Portrait drawing is one of those drawing skills many people get into drawing for.

It is so appealing and rewarding to be able to draw a portrait of a friend, a partner, or a kid in a way that makes them happy and you proud of it.

But drawing a portrait that captures the resemblance and the “soul” of a subject is not an easy task and a skill that for many takes years to master and hone.

For this reason, I am not going to focus this tutorial on the “capturing the soul” part (at least not for now) and I will instead focus on “getting the proportions right” to at least capture the appearance of your subject (this alone will bring you a long way toward becoming a proficient portrait drawer). In this tutorial, I’ll examine a method to draw portraits that are suitable for drawing from a picture and from a real person posing for you.

I do not want to overwhelm you with details and I’d rather prefer moving rapidly to the drawing, making comments and observations along the way.

I have chosen the beautiful Michael Pfeiffer as a subject for this portrait drawing and I will be using almost all the way a 2H pencil, just to keep things simple.

Lets’ get started!

Ok she is quite beautiful, isn’t she? Ok try not to get overwhelmed by the challenge and do everything one step at a time. There are many details on this face, let’s try to break those detail and forms down to the essential things.

The first and I repeat first thing I want you to do is to visualize the face as a big oval and establish three fundamental lines: The eye line first, the mouth line second, and the nose line third.

This is very important and it is also important that you trace (mentally) these lines in the order I have suggested. The reason is that your eyes might deceive you and drive you to get the wrong proportions if you do not follow this rule.

Establishing the mouth before the nose helps to impose a downward limit to the extension of the facial features. But do not get distracted and keep going.

So you have established these lines? Good! Now draw.

Quickly and roughly sketch the shape of the head and the neck and shoulders. That’s it, do not do anything else. Now wait a few seconds and look, seriously examine intensely how these few and simple elements look together.

Is everything in scale properly? Move on only if you are absolutely happy with what you have achieved so far! Ok, let’s move on with portrait drawing.

Now is the time to add those very lines I ask you to visualize upon the oval of the face. It’s imperative you position these lines as well as you can now…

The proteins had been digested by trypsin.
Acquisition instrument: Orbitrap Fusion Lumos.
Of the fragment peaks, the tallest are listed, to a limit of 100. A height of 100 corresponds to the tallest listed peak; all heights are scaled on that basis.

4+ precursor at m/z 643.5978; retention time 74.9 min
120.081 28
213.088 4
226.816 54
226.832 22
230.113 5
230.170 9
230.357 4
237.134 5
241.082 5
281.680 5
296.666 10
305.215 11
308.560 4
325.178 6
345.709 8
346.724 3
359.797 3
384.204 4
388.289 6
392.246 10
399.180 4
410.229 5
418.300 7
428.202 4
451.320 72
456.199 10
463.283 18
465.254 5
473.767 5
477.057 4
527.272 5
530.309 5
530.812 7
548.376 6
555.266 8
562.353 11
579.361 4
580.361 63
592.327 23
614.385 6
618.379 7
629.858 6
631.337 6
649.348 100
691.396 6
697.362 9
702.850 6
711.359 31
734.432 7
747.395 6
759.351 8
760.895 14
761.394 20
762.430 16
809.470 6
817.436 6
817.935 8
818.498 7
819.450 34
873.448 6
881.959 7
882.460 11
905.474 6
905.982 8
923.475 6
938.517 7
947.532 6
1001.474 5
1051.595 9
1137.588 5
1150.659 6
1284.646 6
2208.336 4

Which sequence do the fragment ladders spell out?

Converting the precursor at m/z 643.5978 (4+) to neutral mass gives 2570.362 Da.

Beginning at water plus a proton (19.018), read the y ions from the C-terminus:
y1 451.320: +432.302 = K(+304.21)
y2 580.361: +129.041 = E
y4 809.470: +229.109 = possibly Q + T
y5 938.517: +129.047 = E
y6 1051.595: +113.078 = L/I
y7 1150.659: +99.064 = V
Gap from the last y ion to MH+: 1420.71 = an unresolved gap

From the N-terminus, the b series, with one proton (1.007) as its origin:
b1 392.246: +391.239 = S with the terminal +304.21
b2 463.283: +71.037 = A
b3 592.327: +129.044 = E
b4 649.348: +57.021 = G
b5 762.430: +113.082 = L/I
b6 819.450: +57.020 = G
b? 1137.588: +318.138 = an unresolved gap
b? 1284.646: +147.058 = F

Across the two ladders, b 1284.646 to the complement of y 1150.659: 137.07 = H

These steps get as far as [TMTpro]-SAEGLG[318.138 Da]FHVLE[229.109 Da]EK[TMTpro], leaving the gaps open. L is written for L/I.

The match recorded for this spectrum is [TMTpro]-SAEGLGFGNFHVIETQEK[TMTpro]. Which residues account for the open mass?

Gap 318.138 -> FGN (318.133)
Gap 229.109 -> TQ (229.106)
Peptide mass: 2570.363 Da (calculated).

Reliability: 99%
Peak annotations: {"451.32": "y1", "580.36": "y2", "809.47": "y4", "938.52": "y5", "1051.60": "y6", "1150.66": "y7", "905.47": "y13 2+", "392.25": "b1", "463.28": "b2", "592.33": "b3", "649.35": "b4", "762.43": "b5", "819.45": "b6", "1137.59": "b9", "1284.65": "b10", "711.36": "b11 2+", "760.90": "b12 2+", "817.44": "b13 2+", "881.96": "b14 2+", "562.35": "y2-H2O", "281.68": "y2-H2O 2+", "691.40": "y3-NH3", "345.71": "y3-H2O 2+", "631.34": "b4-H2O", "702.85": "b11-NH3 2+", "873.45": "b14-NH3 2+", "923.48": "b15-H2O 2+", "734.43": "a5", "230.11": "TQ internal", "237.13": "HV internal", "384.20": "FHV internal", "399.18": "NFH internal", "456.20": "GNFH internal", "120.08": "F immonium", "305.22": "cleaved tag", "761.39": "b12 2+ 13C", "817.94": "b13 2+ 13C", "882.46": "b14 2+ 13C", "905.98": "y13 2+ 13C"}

Take your time. Do it with calm and patience… I will be here waiting

Done? Are you happy with those lines and their positioning? Great, these three lines are really all that you need to efficiently build your drawing upon.

Trace roughly the mouth, the eyes, and the wideness of the nose. Now look back at your subject. You should already see a hint of resemblance if you did it right so far. Ok, next step!

As you can see I have added very very roughly the hairs, and eyebrows and shaped the nose a little bit. I drew an ear also. All these things to start balancing out the drawing. This means that it will make it easier from now on to look at the subject and work to achieve resemblance if the main facial features are in place.

I know it doesn’t look like her yet but bear with me. You have got the foundations right and that’s the main thing. You have got distance from mouth to chin tip, the distance between the eyes, and so forth, all those things that will make your portrait drawing resemble the subject you’re drawing.

From now on what you need to do, really is look at the subject constantly to get the shape of the single facial features and start working on adding detail but never focusing too much on a single feature.

Add a few lines around the eyes then move to the shape of the face, then to the nose and the mouth then back to the eyes. Do not spend more than a few seconds on each part.

Remember you want to get the resemblance right. Too much detail now and you are on a “no-through road”.

See, all the drawing is proceeding as a whole. There are no parts that are developed more than others. And this is good. The drawing is still very fluid and you can make changes if you want. Like I am going to do.

I have noticed the mouth is too high and I mean, probably 2 millimeters. What I am going to do will be erasing it with my favorite eraser and redraw it in a slightly lower position. Remember, with portrait drawing small details can make all the difference.

There you go much better now! Wow, it just needed those 2 millimeters to get a completely different look. Obviously, you want to keep working at the drawing as a whole.

As you can see in this drawing every step is the immediate consequence of the previous. See for example the shadow under the chin? Look at the other drawings and you’ll see how it started as a few lines to establish where the shadow was supposed to be. And the same applies to every part of the drawing.

As you have seen the drawing is not the result of some kind of magical process accessible only to naturally talented but a sequence of simple steady steps toward the final goal. You can definitely do it!

I want to review briefly the entire process here:

1. Establish the shape of the head

2. Establish the three fundamental guidelines, in sequence for the eyes, mouth and nose last

3. make sure you get these foundations right. Check many times before proceeding and do it only when you are satisfied.

4. Build up slowly your portrait from the foundations and it will almost draw itself!

Thanks for following my portrait drawing tutorial! Tell me what you think and your experience in the comment section below.


Please enter your comment!
Please enter your name here